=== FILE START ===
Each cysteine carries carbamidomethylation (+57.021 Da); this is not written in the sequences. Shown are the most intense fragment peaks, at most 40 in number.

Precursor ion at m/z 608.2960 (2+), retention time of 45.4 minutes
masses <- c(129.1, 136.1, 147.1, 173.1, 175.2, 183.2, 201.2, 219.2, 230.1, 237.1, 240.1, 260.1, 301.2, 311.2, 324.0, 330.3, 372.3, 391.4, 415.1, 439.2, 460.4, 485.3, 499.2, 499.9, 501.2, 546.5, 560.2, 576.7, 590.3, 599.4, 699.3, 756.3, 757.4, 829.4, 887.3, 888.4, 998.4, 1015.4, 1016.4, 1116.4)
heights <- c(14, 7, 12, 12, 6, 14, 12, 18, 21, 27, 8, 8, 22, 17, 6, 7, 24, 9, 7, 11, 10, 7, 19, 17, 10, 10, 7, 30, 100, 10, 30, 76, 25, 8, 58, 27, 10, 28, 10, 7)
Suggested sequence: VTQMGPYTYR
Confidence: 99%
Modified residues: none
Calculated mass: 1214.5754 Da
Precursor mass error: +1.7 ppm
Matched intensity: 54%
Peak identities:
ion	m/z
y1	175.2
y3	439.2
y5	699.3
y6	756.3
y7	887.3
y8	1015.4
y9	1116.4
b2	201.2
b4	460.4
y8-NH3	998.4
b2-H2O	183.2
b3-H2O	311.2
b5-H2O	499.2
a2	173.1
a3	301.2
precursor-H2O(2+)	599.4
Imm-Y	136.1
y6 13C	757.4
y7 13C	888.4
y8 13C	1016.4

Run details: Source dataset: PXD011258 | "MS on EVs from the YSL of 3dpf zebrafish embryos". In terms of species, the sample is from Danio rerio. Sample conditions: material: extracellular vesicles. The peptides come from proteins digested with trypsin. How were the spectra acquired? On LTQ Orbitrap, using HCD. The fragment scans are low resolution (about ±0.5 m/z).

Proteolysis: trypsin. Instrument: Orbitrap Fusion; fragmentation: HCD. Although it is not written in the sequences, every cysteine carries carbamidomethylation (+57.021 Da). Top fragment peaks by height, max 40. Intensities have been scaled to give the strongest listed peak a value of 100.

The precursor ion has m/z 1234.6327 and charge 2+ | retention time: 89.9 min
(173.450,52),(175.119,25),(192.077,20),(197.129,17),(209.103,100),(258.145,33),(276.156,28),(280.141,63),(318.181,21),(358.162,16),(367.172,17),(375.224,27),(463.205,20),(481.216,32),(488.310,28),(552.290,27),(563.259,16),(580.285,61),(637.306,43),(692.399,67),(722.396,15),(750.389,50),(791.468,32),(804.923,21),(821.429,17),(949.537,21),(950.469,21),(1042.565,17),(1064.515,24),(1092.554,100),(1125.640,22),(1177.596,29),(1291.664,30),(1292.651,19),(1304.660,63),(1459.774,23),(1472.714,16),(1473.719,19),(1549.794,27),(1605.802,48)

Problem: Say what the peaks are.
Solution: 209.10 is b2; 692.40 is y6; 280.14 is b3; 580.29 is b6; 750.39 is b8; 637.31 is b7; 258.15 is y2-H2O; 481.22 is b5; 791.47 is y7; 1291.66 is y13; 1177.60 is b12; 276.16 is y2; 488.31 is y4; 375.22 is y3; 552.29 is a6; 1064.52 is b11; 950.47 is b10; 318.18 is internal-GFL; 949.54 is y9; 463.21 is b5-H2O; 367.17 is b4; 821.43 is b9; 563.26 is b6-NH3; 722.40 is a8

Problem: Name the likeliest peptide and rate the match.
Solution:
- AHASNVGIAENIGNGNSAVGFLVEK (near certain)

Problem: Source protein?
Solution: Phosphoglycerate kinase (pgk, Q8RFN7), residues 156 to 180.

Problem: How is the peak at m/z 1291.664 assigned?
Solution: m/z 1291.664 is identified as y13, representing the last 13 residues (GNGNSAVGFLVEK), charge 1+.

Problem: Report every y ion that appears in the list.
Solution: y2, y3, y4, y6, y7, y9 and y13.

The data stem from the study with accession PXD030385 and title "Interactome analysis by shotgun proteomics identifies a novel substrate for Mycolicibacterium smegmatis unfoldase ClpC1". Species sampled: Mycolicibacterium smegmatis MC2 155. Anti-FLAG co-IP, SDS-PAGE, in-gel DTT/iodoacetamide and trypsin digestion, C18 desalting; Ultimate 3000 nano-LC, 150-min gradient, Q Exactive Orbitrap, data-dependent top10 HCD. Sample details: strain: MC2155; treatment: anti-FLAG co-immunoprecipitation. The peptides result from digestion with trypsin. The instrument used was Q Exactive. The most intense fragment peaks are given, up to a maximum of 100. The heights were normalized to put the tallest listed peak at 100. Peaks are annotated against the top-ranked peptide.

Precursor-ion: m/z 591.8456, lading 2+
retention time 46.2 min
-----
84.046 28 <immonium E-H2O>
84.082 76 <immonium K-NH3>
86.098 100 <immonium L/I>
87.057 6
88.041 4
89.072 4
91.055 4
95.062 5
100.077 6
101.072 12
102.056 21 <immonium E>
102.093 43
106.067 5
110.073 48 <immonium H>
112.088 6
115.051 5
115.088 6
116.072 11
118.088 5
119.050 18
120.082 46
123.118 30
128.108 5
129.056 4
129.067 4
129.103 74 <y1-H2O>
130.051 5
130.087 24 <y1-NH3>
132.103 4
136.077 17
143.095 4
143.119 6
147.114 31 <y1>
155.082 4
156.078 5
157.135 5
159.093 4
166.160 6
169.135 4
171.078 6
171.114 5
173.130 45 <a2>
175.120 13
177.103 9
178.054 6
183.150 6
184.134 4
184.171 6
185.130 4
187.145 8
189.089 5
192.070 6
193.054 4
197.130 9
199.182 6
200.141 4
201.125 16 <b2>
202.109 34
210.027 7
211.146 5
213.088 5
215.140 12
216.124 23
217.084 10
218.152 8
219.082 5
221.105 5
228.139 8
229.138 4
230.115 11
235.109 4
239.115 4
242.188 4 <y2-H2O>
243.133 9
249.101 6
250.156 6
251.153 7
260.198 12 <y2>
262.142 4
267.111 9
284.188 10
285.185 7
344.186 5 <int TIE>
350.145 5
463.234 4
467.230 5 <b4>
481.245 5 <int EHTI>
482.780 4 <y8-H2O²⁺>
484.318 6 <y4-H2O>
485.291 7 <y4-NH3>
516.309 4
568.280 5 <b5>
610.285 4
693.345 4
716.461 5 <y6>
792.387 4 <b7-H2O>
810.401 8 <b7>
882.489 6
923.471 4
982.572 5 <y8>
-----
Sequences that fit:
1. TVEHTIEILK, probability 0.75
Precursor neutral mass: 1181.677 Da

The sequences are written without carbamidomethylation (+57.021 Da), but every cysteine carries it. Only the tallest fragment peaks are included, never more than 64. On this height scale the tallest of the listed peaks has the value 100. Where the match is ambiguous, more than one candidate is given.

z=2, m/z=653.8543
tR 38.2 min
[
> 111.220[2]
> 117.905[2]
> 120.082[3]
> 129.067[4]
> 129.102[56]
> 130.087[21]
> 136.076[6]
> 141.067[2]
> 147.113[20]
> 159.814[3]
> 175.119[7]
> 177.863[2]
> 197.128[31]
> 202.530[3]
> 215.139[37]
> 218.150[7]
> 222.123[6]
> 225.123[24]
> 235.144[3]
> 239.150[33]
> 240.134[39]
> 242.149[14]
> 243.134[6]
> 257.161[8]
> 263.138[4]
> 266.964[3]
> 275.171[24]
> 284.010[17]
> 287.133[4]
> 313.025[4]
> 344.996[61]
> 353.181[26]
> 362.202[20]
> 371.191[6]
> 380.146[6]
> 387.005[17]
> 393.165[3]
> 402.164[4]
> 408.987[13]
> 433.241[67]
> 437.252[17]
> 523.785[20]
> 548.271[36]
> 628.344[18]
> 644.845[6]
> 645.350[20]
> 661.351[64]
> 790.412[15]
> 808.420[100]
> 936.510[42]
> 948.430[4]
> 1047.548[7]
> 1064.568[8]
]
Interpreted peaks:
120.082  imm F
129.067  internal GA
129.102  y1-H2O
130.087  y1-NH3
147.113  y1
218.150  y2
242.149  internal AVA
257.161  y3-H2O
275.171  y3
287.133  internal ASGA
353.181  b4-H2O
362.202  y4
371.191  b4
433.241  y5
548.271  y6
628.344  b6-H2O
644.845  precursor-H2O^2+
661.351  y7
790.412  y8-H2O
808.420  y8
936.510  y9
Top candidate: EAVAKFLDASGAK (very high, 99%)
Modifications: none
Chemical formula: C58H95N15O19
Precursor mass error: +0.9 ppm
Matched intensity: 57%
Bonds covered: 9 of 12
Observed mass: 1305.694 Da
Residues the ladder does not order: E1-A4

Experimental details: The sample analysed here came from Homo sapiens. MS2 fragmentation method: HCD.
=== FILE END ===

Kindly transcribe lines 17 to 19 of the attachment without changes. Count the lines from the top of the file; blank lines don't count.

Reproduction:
y7	887.3
y8	1015.4
y9	1116.4